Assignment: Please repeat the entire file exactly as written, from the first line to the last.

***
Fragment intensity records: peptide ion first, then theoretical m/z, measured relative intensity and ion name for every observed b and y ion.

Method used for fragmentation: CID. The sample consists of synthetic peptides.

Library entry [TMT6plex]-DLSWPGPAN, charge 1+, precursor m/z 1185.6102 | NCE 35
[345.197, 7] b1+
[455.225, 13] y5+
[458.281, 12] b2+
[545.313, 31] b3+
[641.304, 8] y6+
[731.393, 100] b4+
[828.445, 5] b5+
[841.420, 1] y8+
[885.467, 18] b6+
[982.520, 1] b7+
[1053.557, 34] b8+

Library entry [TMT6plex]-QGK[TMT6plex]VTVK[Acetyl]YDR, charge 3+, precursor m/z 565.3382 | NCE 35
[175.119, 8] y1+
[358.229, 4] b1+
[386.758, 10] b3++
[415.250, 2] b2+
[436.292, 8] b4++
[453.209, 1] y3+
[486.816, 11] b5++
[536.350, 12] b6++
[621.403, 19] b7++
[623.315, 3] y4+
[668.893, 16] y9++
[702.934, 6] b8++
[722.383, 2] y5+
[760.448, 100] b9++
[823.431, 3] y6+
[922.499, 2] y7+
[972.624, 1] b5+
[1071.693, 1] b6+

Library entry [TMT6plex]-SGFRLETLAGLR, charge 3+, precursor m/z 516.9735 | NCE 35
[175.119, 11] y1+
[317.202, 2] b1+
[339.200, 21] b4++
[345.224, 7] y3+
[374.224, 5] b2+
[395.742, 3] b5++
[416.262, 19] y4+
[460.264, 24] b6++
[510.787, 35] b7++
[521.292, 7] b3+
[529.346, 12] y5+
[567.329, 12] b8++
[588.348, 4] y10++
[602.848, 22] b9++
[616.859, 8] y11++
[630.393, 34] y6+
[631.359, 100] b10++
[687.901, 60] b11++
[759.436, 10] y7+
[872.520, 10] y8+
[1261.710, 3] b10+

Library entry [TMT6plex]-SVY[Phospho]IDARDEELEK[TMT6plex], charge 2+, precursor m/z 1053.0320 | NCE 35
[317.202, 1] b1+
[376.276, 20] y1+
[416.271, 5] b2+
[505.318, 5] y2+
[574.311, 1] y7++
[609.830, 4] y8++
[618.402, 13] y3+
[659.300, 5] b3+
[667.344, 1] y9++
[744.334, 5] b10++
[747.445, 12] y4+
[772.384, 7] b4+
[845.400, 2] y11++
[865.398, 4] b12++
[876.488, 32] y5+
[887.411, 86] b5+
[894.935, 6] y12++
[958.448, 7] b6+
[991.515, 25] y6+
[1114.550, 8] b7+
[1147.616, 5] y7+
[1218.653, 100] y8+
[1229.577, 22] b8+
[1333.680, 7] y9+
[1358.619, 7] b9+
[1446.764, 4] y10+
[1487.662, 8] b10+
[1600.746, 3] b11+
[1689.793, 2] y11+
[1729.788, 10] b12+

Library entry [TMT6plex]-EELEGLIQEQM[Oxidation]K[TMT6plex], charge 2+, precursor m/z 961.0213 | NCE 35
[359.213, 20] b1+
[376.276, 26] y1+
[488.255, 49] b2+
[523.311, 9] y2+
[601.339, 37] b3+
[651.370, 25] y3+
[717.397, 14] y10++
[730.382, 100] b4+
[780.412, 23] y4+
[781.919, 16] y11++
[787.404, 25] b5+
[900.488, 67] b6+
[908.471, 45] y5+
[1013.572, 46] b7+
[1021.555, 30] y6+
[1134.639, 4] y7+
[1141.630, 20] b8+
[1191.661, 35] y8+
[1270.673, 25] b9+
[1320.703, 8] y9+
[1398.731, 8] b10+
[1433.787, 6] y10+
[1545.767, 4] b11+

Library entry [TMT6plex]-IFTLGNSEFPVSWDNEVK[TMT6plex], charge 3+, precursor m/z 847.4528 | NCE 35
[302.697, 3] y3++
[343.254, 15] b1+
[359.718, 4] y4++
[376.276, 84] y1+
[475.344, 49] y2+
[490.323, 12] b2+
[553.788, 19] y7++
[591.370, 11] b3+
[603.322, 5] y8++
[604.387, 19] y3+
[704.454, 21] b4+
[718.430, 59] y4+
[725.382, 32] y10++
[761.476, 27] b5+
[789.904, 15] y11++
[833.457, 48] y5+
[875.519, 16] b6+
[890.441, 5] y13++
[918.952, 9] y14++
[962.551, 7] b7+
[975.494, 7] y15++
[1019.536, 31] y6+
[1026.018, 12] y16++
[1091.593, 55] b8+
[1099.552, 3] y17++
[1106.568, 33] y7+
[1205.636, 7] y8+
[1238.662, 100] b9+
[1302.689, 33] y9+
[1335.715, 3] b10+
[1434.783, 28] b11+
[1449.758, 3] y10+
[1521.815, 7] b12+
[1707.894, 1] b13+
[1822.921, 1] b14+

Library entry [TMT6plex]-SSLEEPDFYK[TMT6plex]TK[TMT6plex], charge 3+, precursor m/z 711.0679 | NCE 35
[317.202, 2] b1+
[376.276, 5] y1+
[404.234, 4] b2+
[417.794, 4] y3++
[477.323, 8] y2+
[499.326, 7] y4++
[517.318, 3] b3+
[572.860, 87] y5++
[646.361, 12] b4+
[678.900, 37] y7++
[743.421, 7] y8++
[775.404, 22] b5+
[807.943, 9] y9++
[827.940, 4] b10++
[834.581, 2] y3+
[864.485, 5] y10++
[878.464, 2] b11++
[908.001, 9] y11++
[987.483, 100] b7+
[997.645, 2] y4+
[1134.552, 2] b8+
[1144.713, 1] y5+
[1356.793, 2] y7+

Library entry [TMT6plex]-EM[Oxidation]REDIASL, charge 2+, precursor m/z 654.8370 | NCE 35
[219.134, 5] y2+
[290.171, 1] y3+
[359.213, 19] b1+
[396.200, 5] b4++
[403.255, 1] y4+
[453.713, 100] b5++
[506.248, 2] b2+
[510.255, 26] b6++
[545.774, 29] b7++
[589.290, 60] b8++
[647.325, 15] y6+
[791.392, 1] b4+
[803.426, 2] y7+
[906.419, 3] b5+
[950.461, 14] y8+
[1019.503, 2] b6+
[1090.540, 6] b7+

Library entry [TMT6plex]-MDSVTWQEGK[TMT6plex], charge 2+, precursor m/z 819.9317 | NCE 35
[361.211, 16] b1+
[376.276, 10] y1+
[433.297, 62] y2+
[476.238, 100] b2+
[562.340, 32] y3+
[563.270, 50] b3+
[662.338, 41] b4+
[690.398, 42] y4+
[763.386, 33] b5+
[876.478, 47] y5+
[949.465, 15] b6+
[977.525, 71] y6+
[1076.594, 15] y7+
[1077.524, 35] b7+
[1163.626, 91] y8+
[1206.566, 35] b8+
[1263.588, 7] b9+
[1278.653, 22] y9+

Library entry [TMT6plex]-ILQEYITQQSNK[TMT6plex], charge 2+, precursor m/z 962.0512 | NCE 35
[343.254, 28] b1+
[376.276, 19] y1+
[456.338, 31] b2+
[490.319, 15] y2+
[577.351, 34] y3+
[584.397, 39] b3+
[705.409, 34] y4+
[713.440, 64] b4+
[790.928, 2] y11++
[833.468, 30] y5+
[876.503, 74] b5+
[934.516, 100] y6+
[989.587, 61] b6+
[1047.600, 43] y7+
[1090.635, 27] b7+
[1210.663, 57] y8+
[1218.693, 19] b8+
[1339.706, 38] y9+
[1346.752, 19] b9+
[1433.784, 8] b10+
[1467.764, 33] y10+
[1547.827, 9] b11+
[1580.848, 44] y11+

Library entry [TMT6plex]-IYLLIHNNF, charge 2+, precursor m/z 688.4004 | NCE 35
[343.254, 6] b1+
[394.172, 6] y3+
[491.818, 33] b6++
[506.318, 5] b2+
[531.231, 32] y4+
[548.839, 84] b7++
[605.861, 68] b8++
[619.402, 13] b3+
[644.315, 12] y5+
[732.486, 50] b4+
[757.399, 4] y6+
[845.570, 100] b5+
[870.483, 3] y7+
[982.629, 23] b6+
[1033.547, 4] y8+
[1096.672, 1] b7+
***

Fragment intensity records: peptide ion first, then theoretical m/z, measured relative intensity and ion name for every observed b and y ion.

Method used for fragmentation: CID. The sample consists of synthetic peptides.

Library entry [TMT6plex]-DLSWPGPAN, charge 1+, precursor m/z 1185.6102 | NCE 35
[345.197, 7] b1+
[455.225, 13] y5+
[458.281, 12] b2+
[545.313, 31] b3+
[641.304, 8] y6+
[731.393, 100] b4+
[828.445, 5] b5+
[841.420, 1] y8+
[885.467, 18] b6+
[982.520, 1] b7+
[1053.557, 34] b8+

Library entry [TMT6plex]-QGK[TMT6plex]VTVK[Acetyl]YDR, charge 3+, precursor m/z 565.3382 | NCE 35
[175.119, 8] y1+
[358.229, 4] b1+
[386.758, 10] b3++
[415.250, 2] b2+
[436.292, 8] b4++
[453.209, 1] y3+
[486.816, 11] b5++
[536.350, 12] b6++
[621.403, 19] b7++
[623.315, 3] y4+
[668.893, 16] y9++
[702.934, 6] b8++
[722.383, 2] y5+
[760.448, 100] b9++
[823.431, 3] y6+
[922.499, 2] y7+
[972.624, 1] b5+
[1071.693, 1] b6+

Library entry [TMT6plex]-SGFRLETLAGLR, charge 3+, precursor m/z 516.9735 | NCE 35
[175.119, 11] y1+
[317.202, 2] b1+
[339.200, 21] b4++
[345.224, 7] y3+
[374.224, 5] b2+
[395.742, 3] b5++
[416.262, 19] y4+
[460.264, 24] b6++
[510.787, 35] b7++
[521.292, 7] b3+
[529.346, 12] y5+
[567.329, 12] b8++
[588.348, 4] y10++
[602.848, 22] b9++
[616.859, 8] y11++
[630.393, 34] y6+
[631.359, 100] b10++
[687.901, 60] b11++
[759.436, 10] y7+
[872.520, 10] y8+
[1261.710, 3] b10+

Library entry [TMT6plex]-SVY[Phospho]IDARDEELEK[TMT6plex], charge 2+, precursor m/z 1053.0320 | NCE 35
[317.202, 1] b1+
[376.276, 20] y1+
[416.271, 5] b2+
[505.318, 5] y2+
[574.311, 1] y7++
[609.830, 4] y8++
[618.402, 13] y3+
[659.300, 5] b3+
[667.344, 1] y9++
[744.334, 5] b10++
[747.445, 12] y4+
[772.384, 7] b4+
[845.400, 2] y11++
[865.398, 4] b12++
[876.488, 32] y5+
[887.411, 86] b5+
[894.935, 6] y12++
[958.448, 7] b6+
[991.515, 25] y6+
[1114.550, 8] b7+
[1147.616, 5] y7+
[1218.653, 100] y8+
[1229.577, 22] b8+
[1333.680, 7] y9+
[1358.619, 7] b9+
[1446.764, 4] y10+
[1487.662, 8] b10+
[1600.746, 3] b11+
[1689.793, 2] y11+
[1729.788, 10] b12+

Library entry [TMT6plex]-EELEGLIQEQM[Oxidation]K[TMT6plex], charge 2+, precursor m/z 961.0213 | NCE 35
[359.213, 20] b1+
[376.276, 26] y1+
[488.255, 49] b2+
[523.311, 9] y2+
[601.339, 37] b3+
[651.370, 25] y3+
[717.397, 14] y10++
[730.382, 100] b4+
[780.412, 23] y4+
[781.919, 16] y11++
[787.404, 25] b5+
[900.488, 67] b6+
[908.471, 45] y5+
[1013.572, 46] b7+
[1021.555, 30] y6+
[1134.639, 4] y7+
[1141.630, 20] b8+
[1191.661, 35] y8+
[1270.673, 25] b9+
[1320.703, 8] y9+
[1398.731, 8] b10+
[1433.787, 6] y10+
[1545.767, 4] b11+

Library entry [TMT6plex]-IFTLGNSEFPVSWDNEVK[TMT6plex], charge 3+, precursor m/z 847.4528 | NCE 35
[302.697, 3] y3++
[343.254, 15] b1+
[359.718, 4] y4++
[376.276, 84] y1+
[475.344, 49] y2+
[490.323, 12] b2+
[553.788, 19] y7++
[591.370, 11] b3+
[603.322, 5] y8++
[604.387, 19] y3+
[704.454, 21] b4+
[718.430, 59] y4+
[725.382, 32] y10++
[761.476, 27] b5+
[789.904, 15] y11++
[833.457, 48] y5+
[875.519, 16] b6+
[890.441, 5] y13++
[918.952, 9] y14++
[962.551, 7] b7+
[975.494, 7] y15++
[1019.536, 31] y6+
[1026.018, 12] y16++
[1091.593, 55] b8+
[1099.552, 3] y17++
[1106.568, 33] y7+
[1205.636, 7] y8+
[1238.662, 100] b9+
[1302.689, 33] y9+
[1335.715, 3] b10+
[1434.783, 28] b11+
[1449.758, 3] y10+
[1521.815, 7] b12+
[1707.894, 1] b13+
[1822.921, 1] b14+

Library entry [TMT6plex]-SSLEEPDFYK[TMT6plex]TK[TMT6plex], charge 3+, precursor m/z 711.0679 | NCE 35
[317.202, 2] b1+
[376.276, 5] y1+
[404.234, 4] b2+
[417.794, 4] y3++
[477.323, 8] y2+
[499.326, 7] y4++
[517.318, 3] b3+
[572.860, 87] y5++
[646.361, 12] b4+
[678.900, 37] y7++
[743.421, 7] y8++
[775.404, 22] b5+
[807.943, 9] y9++
[827.940, 4] b10++
[834.581, 2] y3+
[864.485, 5] y10++
[878.464, 2] b11++
[908.001, 9] y11++
[987.483, 100] b7+
[997.645, 2] y4+
[1134.552, 2] b8+
[1144.713, 1] y5+
[1356.793, 2] y7+

Library entry [TMT6plex]-EM[Oxidation]REDIASL, charge 2+, precursor m/z 654.8370 | NCE 35
[219.134, 5] y2+
[290.171, 1] y3+
[359.213, 19] b1+
[396.200, 5] b4++
[403.255, 1] y4+
[453.713, 100] b5++
[506.248, 2] b2+
[510.255, 26] b6++
[545.774, 29] b7++
[589.290, 60] b8++
[647.325, 15] y6+
[791.392, 1] b4+
[803.426, 2] y7+
[906.419, 3] b5+
[950.461, 14] y8+
[1019.503, 2] b6+
[1090.540, 6] b7+

Library entry [TMT6plex]-MDSVTWQEGK[TMT6plex], charge 2+, precursor m/z 819.9317 | NCE 35
[361.211, 16] b1+
[376.276, 10] y1+
[433.297, 62] y2+
[476.238, 100] b2+
[562.340, 32] y3+
[563.270, 50] b3+
[662.338, 41] b4+
[690.398, 42] y4+
[763.386, 33] b5+
[876.478, 47] y5+
[949.465, 15] b6+
[977.525, 71] y6+
[1076.594, 15] y7+
[1077.524, 35] b7+
[1163.626, 91] y8+
[1206.566, 35] b8+
[1263.588, 7] b9+
[1278.653, 22] y9+

Library entry [TMT6plex]-ILQEYITQQSNK[TMT6plex], charge 2+, precursor m/z 962.0512 | NCE 35
[343.254, 28] b1+
[376.276, 19] y1+
[456.338, 31] b2+
[490.319, 15] y2+
[577.351, 34] y3+
[584.397, 39] b3+
[705.409, 34] y4+
[713.440, 64] b4+
[790.928, 2] y11++
[833.468, 30] y5+
[876.503, 74] b5+
[934.516, 100] y6+
[989.587, 61] b6+
[1047.600, 43] y7+
[1090.635, 27] b7+
[1210.663, 57] y8+
[1218.693, 19] b8+
[1339.706, 38] y9+
[1346.752, 19] b9+
[1433.784, 8] b10+
[1467.764, 33] y10+
[1547.827, 9] b11+
[1580.848, 44] y11+

Library entry [TMT6plex]-IYLLIHNNF, charge 2+, precursor m/z 688.4004 | NCE 35
[343.254, 6] b1+
[394.172, 6] y3+
[491.818, 33] b6++
[506.318, 5] b2+
[531.231, 32] y4+
[548.839, 84] b7++
[605.861, 68] b8++
[619.402, 13] b3+
[644.315, 12] y5+
[732.486, 50] b4+
[757.399, 4] y6+
[845.570, 100] b5+
[870.483, 3] y7+
[982.629, 23] b6+
[1033.547, 4] y8+
[1096.672, 1] b7+